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Filth

Year: 2013
Production Co: Steel Mill Pictures
Director: Jon S Baird
Producer: Jon S Baird
Writer: Jon S Baird/Irvine Welsh
Cast: James McAvoy, Eddie Marsan, Imogen Poots, Jamie Bell, Jim Broadbent, Martin Compston

A short plot synopsis might be 'an ambitious cop jostles amongst co-workers for an upcoming promotion, but the depths of his depravity and apparent mental illness thwart him at every turn'. But Filth is both so much more and so much less.

James McAvoy is all frenetic darting eyes, anger, sneering and movement as anti-hero Bruce Robertson, an Edinburgh detective the film (and presumably the book by Irvine Welsh) is at great pains to present as a scumbag of the lowest order. He takes every kind of drug there is. He sleeps with co-workers. He sleeps with co-workers wives. He makes obscene phone calls to the pixie-ish wife of his nerdy accountant best friend (Marsan), then is put on the case to find out who the perpetrator is. When he and squadmate Ray (Jamie Bell) bust a low life with a much younger girl, Bruce offers not to arrest her in exchange for a blowjob.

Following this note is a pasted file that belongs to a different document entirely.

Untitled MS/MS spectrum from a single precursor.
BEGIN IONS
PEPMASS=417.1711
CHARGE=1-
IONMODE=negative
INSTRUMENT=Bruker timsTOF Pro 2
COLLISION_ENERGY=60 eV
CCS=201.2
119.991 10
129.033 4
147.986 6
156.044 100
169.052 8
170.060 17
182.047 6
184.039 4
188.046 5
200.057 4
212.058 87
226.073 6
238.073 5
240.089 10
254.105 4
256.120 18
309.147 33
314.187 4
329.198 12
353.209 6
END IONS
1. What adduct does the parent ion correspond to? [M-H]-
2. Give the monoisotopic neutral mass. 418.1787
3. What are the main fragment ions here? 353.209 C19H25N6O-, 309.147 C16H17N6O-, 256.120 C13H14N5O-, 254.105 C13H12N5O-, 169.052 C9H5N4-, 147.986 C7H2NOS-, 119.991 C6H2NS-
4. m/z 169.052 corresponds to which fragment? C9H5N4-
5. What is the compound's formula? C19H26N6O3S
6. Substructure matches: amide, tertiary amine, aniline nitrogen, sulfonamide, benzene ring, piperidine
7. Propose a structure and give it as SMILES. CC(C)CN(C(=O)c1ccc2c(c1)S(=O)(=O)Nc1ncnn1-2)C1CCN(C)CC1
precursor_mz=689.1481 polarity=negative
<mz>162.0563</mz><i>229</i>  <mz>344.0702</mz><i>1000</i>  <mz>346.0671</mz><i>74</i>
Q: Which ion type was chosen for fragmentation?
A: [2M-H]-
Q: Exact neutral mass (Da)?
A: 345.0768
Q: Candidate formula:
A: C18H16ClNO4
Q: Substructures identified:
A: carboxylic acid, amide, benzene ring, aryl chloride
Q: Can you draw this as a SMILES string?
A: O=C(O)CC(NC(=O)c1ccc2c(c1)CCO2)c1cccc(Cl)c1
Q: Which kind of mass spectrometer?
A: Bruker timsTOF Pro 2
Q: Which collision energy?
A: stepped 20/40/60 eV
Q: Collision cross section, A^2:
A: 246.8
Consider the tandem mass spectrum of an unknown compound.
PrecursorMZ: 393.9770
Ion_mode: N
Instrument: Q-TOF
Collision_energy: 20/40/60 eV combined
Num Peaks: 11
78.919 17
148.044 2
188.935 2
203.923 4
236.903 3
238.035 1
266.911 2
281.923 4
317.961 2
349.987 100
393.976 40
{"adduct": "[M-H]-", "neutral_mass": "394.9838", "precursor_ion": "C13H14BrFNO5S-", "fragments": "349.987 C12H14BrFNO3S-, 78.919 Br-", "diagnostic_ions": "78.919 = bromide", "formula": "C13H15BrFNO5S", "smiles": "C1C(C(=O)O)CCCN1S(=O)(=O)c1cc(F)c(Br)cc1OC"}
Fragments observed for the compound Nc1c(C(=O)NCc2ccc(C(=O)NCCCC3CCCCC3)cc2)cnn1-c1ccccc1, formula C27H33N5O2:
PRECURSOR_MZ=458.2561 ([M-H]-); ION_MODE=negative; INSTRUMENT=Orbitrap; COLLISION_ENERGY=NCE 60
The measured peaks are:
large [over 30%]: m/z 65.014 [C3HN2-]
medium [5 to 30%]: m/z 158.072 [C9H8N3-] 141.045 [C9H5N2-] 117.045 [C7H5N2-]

After awhile, you get the idea. A plot of sorts is kicking into gear all this time, but you're not sure exactly what it is. Bruce also appears to be violently bipolar – maybe even schizophrenic – so after awhile we can hardly believe anything the movie tells us he's seeing. One of his pursuits that might be his prime concern is to get his estranged wife and son back into his life, but neither their presence nor his conviction to reach them are solid enough to mean much.

In his opening monologues about his colleagues, Bruce seems to be inhabiting a comedy, but it turns darker on a dime in amongst material designed to make you laugh, and the tone ends up a mess throughout. It also suffers narratively with most strands of the plot ending up lost in Bruce's fever dreams of drugs, sex and hallucinatory terror. Characters as well as subplots flit in and out with little consequence.

It also doesn't help that writer/director Baird doesn't have a subtle or seamless touch with such in your face material like Danny Boyle did in Trainspotting (still the yardstick by which all Irvine Welsh's other work is judged), and the whole thing comes off like a little kid who's been told he's allowed to swear for half an hour and he won't get into trouble.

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